The big bee move

It's always a bit of a scary experience moving 20,000 bees in a moving vehicle. But Monday was the day and so my husband I braced ourselves for the big bee move. It was late afternoon and had been raining so the bees were all inside. I blocked up the entrances and strapped the hives tightly. It was a bit of an ordeal getting them into the back of the van through the house. The Omlet Beehaus is bloody heavy especially the side where the bees are. At least I know they have enough honey stores!

After much huffing and puffing (mostly on my part) we got the bees in and then drove the 15 minute journey to their new home. Thankfully when we arrived, the hives hadn't jiggled open and there was a mass of bees to greet us.

This is how we placed them. It's in the bottom of Sonya's garden in a small village in the Warwickshire countryside. The yellow poly hive is empty. It's brand new and the plan is to move the green poly bees into it so that I can clean the green one out and get rid of those slugs that I spotted at my last inspection. I'll then also paint it and use it as a spare hive if needed for swarm control. 

When I opened up the entrances of both hives once they were in place the bees tentatively came out, but as it was late they'd have to do their exploring the next morning. 

I came back the next day at lunchtime to see how they were getting on. Sonya was a bit concerned as she thought they were being quite aggressive flying all over the place. When I went to look it didn't seem like aggression to me, more like trying to orientate themselves. Bees do this by flying in circles above the hive getting a feel for their new location in relation to where the sun is. The plan was to do an inspection but I thought best to leave them and so just put a super on each hive to give them some more space.

That night I phoned a very experienced beekeeper, Mike Townsend, from my local beekeeping branch.  He substantiated what I said as orientation is what the bees are doing. However, he told me that they'd settle down in a week and not to inspect them for at least five days. Eek! I'm a bit worried about swarming to be honest especially in the poly hive as they seem to be expanding rapidly. But hopefully having the super on may prevent swarming until I go in on Saturday.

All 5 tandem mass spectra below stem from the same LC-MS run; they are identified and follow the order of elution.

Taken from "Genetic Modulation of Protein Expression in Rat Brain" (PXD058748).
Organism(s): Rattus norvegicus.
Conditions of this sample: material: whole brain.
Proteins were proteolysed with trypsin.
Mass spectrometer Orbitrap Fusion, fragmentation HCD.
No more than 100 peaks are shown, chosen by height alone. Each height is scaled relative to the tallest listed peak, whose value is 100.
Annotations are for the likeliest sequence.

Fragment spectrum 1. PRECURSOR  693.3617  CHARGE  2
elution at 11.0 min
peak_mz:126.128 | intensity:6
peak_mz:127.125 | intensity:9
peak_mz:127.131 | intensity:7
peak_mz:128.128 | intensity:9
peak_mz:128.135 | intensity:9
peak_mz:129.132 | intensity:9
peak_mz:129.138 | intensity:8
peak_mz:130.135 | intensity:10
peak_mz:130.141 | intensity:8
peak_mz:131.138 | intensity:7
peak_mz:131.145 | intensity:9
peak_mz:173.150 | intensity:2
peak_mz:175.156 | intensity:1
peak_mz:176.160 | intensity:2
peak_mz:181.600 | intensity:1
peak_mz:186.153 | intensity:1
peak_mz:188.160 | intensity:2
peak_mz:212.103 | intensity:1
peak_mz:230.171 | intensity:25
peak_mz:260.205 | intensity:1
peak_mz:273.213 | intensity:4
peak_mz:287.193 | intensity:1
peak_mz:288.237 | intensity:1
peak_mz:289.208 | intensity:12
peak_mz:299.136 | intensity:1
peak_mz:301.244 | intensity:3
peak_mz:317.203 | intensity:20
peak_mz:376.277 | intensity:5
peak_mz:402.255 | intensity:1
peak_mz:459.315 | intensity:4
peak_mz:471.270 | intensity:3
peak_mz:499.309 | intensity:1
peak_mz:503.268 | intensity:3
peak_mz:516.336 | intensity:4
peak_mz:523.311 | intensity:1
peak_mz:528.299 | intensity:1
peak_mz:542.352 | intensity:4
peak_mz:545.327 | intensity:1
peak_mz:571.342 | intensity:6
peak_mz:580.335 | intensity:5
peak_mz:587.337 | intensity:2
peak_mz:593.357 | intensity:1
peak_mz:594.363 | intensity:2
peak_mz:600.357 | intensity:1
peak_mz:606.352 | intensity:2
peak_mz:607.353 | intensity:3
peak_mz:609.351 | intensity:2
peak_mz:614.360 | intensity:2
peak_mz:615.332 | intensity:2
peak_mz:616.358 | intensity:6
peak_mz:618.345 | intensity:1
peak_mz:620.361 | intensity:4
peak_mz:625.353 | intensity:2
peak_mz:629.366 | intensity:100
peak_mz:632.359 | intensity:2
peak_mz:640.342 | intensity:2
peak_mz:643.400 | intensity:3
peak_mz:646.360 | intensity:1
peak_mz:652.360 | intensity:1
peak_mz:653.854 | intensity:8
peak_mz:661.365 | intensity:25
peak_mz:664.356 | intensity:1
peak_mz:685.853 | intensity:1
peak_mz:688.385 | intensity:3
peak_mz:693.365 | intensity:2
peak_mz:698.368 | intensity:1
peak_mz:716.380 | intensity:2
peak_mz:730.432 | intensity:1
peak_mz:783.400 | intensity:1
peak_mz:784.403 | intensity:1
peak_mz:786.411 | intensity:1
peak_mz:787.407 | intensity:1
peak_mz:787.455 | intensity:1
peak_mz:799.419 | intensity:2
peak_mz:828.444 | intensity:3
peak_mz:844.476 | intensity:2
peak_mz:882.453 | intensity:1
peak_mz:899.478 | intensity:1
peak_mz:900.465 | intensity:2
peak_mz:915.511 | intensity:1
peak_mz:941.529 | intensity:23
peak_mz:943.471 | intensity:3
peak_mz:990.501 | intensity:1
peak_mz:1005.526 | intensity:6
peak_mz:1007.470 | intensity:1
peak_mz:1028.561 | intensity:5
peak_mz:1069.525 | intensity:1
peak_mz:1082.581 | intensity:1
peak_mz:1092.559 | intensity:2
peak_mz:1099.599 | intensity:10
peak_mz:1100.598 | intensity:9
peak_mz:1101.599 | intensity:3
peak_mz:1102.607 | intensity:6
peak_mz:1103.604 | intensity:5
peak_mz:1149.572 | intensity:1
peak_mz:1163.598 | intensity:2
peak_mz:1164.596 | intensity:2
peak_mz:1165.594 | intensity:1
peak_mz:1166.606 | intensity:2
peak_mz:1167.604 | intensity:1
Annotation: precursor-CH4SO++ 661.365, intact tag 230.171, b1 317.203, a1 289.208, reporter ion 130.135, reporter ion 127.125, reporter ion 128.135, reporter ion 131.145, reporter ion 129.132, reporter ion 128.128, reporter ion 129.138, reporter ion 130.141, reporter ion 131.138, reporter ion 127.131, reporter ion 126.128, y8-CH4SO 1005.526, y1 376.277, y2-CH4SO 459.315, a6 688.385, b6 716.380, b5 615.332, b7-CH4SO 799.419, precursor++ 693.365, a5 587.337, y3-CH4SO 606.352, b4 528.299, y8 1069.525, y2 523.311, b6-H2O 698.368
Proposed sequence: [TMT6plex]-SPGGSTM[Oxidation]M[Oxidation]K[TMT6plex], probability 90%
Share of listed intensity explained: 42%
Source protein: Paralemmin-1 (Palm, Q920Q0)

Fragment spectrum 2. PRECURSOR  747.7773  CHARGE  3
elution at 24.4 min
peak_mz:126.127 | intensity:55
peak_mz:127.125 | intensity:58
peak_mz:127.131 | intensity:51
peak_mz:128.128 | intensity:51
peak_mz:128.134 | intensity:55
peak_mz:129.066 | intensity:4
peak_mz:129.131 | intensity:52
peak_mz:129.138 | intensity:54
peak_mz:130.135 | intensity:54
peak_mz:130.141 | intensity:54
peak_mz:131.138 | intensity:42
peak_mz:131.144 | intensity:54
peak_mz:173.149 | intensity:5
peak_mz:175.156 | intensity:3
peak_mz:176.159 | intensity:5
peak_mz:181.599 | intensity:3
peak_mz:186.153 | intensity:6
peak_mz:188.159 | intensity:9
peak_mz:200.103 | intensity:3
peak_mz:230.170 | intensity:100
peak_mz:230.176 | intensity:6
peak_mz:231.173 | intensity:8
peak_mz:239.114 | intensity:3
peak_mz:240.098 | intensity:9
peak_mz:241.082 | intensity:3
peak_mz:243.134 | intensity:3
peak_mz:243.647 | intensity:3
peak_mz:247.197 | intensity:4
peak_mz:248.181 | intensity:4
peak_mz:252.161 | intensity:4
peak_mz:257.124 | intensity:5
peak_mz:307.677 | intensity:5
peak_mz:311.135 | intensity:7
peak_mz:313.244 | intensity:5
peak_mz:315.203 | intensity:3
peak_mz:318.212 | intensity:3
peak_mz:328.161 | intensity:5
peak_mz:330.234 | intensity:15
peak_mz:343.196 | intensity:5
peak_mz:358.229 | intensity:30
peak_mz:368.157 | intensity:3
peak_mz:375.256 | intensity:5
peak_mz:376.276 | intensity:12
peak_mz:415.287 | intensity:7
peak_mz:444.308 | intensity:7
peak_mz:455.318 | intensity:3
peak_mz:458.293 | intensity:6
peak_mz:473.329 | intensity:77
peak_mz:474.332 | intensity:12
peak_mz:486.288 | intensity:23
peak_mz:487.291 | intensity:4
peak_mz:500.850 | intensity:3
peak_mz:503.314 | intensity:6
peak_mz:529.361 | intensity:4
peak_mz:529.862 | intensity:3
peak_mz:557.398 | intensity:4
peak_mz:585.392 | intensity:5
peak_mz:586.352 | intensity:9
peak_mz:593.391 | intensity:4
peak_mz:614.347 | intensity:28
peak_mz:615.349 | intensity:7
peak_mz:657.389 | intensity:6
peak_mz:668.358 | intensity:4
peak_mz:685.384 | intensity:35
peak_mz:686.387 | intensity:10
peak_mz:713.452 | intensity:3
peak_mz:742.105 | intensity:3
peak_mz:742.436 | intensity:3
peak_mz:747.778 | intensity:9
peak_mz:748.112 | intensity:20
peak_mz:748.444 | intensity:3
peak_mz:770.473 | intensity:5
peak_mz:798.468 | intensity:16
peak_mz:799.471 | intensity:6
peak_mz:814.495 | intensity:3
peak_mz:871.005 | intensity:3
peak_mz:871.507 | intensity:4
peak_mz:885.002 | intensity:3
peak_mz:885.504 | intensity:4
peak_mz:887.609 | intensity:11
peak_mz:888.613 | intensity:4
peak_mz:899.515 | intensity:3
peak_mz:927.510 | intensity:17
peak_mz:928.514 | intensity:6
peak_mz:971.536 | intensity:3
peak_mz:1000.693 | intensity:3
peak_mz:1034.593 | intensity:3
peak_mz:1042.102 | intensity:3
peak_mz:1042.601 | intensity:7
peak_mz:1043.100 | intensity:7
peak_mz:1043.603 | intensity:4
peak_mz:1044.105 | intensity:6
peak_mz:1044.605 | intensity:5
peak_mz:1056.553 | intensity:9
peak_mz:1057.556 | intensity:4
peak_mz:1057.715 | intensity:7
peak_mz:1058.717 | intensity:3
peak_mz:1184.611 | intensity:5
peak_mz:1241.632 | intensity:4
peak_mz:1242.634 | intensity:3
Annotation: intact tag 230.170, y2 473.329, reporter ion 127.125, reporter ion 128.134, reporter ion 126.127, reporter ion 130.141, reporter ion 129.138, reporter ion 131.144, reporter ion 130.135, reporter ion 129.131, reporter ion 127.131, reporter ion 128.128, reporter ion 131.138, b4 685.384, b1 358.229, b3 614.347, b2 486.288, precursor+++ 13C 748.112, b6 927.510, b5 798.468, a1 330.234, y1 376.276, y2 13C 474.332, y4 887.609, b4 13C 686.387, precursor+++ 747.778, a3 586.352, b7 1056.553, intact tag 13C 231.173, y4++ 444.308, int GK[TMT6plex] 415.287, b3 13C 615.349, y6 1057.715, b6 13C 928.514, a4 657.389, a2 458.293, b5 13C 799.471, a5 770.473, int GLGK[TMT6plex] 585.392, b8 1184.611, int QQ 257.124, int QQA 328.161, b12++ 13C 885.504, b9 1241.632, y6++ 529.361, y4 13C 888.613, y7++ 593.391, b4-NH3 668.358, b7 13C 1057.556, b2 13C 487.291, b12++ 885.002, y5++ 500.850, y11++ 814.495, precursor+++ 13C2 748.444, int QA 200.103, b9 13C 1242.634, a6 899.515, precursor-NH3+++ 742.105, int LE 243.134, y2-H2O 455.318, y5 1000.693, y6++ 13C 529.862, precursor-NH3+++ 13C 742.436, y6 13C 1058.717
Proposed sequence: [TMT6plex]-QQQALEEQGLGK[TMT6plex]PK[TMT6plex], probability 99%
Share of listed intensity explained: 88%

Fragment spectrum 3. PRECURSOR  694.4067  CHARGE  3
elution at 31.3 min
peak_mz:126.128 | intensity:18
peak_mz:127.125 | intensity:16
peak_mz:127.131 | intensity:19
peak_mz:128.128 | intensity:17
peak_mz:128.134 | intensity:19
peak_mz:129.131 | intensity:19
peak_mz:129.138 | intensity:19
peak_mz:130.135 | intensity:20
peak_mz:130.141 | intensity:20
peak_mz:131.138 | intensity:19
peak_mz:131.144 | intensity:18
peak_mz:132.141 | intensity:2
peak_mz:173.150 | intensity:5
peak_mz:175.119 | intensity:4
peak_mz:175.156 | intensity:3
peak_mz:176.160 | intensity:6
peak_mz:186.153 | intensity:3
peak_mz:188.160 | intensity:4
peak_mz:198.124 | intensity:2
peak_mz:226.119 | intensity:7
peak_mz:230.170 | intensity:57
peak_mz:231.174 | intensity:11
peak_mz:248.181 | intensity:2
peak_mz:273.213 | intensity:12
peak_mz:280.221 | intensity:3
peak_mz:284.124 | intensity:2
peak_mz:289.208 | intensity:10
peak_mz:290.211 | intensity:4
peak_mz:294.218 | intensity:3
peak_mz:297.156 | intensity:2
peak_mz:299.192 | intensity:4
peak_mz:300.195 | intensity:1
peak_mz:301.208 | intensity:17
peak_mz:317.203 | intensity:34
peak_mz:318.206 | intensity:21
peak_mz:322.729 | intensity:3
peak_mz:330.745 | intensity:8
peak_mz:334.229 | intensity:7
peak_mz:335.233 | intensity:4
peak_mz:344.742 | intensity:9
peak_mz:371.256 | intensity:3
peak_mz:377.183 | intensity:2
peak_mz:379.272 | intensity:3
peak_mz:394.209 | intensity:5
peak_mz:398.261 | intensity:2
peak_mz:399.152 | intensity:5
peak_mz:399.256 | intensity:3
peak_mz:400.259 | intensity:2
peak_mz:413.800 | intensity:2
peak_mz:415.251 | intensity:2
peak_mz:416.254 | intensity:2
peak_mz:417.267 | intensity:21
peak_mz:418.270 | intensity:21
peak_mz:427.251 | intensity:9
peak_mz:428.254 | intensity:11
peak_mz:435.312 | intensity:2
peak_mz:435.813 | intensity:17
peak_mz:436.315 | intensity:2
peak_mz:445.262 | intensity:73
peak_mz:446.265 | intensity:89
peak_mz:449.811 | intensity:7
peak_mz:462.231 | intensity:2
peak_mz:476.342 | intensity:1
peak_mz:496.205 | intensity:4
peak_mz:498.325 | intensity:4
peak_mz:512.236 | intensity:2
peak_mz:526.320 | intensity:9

I came back again at lunchtime on Wednesday to have a another look (I miss having them in my garden). This time they seemed far calmer. Not so much frantic flying. Below are some pics from the visit. 

A busy entrance to the poly hive. 

A closeup. You can't see it but there are lots of bees coming in with pollen. There is an oilseed rape field just about 200 metres away so there are loads of flowers for the bees to get stuck in to. I even saw a few with bright yellow faces and bodies.

The entrance of the Beehaus. 

I opened up the Beehaus to put the super on and saw that the bees and built some brace comb up to where I'd placed the fondant. I had to scrape this off in order to put the queen excluder and super on and when I did, I saw that the queen had been laying. It's a shame that I had to get rid of some larvae (which you can see is bee shaped and quite far along) but the good thing is that I didn't notice any varroa mites, which feed off the larvae. 

There are a few other creatures sharing the garden. These chickens got a slug each yesterday morning when two emerged from the poly hive. (Looking forward to moving the bees into their new hive on saturday).

And a three-legged cat. Not sure what she makes of the bees but she seems pretty relaxed about it. 

As I said before, I miss seeing the bees in my garden and going out with a cup of tea to watch them but I think they're going to be happy here.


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